In the latest issue of Science Advances, the scientists wrote, people who smell the same are more likely to become friends with one another.

Scientists from the Weizmann Research Institute in Israel have concluded that people who have similar odors are more likely to become friends, based on a chemical analysis of odors emitted from human bodies.

Dogs can tell from a distance if an approaching dog is friend or foe. When in doubt, they both smell each other before playing or fighting. This dominant role of olfaction has been documented in all terrestrial mammals except humans. Do people really not use their sense of smell in social situations, or is this behavior in humans hidden rather than overt?

It turns out that in a series of experiments based on the analysis of smells, scientists at the Weizmann Institute were able to predict whether people – at first completely strangers – would be willing to meet. To do this, they used a device called an electronic nose (eNose). As they assert, the results of their research demonstrate that the sense of smell may play a greater role in interpersonal interactions than previously thought.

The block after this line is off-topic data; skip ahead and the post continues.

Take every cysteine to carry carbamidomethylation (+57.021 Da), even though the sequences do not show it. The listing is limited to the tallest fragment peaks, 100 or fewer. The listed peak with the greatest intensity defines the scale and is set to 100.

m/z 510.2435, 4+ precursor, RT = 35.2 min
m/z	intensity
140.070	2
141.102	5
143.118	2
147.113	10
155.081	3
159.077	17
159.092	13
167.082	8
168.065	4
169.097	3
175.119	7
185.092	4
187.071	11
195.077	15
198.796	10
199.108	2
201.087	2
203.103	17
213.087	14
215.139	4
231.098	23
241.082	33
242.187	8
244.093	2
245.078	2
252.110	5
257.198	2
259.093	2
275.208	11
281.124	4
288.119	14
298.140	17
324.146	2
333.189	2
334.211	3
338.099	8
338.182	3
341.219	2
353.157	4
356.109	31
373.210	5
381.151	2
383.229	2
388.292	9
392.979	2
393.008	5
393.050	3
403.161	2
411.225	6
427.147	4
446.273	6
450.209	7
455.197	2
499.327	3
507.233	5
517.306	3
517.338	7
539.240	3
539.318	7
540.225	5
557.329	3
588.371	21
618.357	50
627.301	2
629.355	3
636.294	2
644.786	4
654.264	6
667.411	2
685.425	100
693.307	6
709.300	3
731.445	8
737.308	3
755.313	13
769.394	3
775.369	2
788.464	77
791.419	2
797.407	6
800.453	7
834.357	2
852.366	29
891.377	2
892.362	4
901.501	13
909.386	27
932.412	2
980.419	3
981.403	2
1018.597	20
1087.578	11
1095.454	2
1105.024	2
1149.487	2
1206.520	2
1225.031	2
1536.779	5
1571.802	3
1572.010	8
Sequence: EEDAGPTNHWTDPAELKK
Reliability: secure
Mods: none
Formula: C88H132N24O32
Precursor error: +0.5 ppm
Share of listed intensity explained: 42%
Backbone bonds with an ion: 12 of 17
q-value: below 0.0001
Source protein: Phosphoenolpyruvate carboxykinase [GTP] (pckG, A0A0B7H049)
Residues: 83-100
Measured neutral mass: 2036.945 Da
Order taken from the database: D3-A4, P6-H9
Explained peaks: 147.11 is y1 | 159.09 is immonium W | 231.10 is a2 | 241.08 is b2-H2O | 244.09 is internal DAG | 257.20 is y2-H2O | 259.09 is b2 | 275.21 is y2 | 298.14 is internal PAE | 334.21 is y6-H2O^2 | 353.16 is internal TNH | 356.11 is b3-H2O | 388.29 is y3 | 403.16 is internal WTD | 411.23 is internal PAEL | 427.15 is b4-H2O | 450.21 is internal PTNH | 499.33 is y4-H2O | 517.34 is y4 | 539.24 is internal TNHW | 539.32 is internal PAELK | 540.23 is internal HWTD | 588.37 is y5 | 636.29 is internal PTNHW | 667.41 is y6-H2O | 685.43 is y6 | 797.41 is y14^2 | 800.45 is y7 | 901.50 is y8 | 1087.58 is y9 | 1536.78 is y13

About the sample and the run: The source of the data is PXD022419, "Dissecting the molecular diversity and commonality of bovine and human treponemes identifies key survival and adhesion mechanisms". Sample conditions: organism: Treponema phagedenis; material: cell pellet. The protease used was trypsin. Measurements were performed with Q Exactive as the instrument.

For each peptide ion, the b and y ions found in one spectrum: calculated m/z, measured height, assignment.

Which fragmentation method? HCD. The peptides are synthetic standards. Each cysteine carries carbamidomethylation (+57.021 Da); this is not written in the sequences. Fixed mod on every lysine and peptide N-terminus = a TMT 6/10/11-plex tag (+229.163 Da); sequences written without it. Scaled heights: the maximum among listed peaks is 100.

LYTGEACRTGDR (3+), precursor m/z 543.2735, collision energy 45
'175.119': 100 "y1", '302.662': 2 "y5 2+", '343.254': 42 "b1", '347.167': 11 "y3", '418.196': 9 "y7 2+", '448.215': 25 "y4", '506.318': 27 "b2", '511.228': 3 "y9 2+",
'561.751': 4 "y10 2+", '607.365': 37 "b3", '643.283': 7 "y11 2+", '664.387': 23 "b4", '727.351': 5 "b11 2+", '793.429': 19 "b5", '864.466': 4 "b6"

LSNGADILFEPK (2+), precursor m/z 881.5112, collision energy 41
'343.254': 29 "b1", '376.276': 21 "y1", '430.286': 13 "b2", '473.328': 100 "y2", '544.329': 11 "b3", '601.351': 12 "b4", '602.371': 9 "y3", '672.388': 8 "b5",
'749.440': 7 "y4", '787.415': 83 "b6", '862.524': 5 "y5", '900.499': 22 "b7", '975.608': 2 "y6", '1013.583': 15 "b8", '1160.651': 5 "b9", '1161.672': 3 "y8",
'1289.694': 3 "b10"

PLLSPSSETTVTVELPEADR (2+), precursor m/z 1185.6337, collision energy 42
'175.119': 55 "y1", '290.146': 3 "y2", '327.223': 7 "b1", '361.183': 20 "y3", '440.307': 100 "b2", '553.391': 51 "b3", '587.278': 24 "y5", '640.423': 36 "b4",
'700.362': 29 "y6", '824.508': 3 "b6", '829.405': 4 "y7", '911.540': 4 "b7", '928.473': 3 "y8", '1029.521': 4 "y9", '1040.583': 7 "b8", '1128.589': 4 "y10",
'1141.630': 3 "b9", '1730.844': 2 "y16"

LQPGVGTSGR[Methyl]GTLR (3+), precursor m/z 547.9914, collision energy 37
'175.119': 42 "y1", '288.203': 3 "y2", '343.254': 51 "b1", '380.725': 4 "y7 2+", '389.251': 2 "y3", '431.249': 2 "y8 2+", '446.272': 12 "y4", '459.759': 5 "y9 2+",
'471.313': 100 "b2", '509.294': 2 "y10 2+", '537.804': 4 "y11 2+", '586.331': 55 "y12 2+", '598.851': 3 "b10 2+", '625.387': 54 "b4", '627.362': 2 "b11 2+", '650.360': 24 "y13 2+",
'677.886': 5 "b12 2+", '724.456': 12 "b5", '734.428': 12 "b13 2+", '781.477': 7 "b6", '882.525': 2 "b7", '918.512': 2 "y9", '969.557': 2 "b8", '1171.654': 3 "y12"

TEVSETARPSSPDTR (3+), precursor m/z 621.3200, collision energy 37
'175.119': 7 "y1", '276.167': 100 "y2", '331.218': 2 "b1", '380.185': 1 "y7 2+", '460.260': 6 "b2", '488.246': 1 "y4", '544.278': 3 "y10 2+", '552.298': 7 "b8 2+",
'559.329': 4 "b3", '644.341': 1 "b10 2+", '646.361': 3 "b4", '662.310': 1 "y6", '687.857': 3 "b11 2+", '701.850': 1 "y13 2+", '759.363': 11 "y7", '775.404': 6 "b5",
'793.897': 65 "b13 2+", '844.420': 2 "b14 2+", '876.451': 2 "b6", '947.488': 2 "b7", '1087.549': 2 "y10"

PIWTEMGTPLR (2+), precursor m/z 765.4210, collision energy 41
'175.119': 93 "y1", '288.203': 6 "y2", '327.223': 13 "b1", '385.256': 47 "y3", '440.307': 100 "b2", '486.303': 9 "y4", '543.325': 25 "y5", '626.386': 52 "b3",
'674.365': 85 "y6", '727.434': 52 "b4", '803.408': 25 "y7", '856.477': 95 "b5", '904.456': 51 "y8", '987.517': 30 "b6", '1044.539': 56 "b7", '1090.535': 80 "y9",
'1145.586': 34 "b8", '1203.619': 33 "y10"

As researcher Inbal Raffrebi notes, people are constantly inclined to unconsciously smell themselves and register other people’s scents. We are known to be more willing to befriend someone who thinks like us or shares the same values. Scientists believe that we subconsciously register someone else’s smell and qualify the person as a candidate for a friend or, conversely, turn away from ourselves.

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